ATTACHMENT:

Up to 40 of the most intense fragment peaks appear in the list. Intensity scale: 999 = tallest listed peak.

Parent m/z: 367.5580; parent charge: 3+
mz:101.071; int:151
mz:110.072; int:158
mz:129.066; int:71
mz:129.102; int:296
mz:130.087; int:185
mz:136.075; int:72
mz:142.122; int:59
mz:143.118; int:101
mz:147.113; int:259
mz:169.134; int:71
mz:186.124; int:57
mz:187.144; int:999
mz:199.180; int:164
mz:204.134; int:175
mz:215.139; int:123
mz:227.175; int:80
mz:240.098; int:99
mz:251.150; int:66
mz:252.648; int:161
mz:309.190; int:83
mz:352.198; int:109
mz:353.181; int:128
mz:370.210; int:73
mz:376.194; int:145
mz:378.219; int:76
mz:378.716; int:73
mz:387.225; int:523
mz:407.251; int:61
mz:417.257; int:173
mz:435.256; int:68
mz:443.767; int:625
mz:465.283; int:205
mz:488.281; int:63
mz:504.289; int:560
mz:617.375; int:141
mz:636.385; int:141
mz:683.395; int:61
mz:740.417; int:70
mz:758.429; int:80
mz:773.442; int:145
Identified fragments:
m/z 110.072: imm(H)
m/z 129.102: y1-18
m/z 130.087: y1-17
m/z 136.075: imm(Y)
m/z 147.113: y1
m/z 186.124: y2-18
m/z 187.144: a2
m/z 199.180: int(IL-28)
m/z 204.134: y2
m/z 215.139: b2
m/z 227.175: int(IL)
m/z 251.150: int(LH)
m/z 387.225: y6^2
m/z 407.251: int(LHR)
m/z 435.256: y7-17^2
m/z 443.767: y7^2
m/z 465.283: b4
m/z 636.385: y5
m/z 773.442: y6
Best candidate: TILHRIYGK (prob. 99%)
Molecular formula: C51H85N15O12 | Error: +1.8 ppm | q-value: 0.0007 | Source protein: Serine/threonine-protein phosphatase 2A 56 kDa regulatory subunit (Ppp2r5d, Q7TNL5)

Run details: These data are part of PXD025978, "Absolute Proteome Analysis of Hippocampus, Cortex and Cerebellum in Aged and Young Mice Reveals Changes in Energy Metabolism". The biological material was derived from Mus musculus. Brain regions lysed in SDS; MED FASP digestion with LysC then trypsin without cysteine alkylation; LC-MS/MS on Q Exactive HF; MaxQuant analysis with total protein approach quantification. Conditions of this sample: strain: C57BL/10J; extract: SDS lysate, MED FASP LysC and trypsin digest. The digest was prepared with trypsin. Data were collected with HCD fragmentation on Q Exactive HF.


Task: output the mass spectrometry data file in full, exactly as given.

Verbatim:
Up to 40 of the most intense fragment peaks appear in the list. Intensity scale: 999 = tallest listed peak.

Parent m/z: 367.5580; parent charge: 3+
mz:101.071; int:151
mz:110.072; int:158
mz:129.066; int:71
mz:129.102; int:296
mz:130.087; int:185
mz:136.075; int:72
mz:142.122; int:59
mz:143.118; int:101
mz:147.113; int:259
mz:169.134; int:71
mz:186.124; int:57
mz:187.144; int:999
mz:199.180; int:164
mz:204.134; int:175
mz:215.139; int:123
mz:227.175; int:80
mz:240.098; int:99
mz:251.150; int:66
mz:252.648; int:161
mz:309.190; int:83
mz:352.198; int:109
mz:353.181; int:128
mz:370.210; int:73
mz:376.194; int:145
mz:378.219; int:76
mz:378.716; int:73
mz:387.225; int:523
mz:407.251; int:61
mz:417.257; int:173
mz:435.256; int:68
mz:443.767; int:625
mz:465.283; int:205
mz:488.281; int:63
mz:504.289; int:560
mz:617.375; int:141
mz:636.385; int:141
mz:683.395; int:61
mz:740.417; int:70
mz:758.429; int:80
mz:773.442; int:145
Identified fragments:
m/z 110.072: imm(H)
m/z 129.102: y1-18
m/z 130.087: y1-17
m/z 136.075: imm(Y)
m/z 147.113: y1
m/z 186.124: y2-18
m/z 187.144: a2
m/z 199.180: int(IL-28)
m/z 204.134: y2
m/z 215.139: b2
m/z 227.175: int(IL)
m/z 251.150: int(LH)
m/z 387.225: y6^2
m/z 407.251: int(LHR)
m/z 435.256: y7-17^2
m/z 443.767: y7^2
m/z 465.283: b4
m/z 636.385: y5
m/z 773.442: y6
Best candidate: TILHRIYGK (prob. 99%)
Molecular formula: C51H85N15O12 | Error: +1.8 ppm | q-value: 0.0007 | Source protein: Serine/threonine-protein phosphatase 2A 56 kDa regulatory subunit (Ppp2r5d, Q7TNL5)

Run details: These data are part of PXD025978, "Absolute Proteome Analysis of Hippocampus, Cortex and Cerebellum in Aged and Young Mice Reveals Changes in Energy Metabolism". The biological material was derived from Mus musculus. Brain regions lysed in SDS; MED FASP digestion with LysC then trypsin without cysteine alkylation; LC-MS/MS on Q Exactive HF; MaxQuant analysis with total protein approach quantification. Conditions of this sample: strain: C57BL/10J; extract: SDS lysate, MED FASP LysC and trypsin digest. The digest was prepared with trypsin. Data were collected with HCD fragmentation on Q Exactive HF.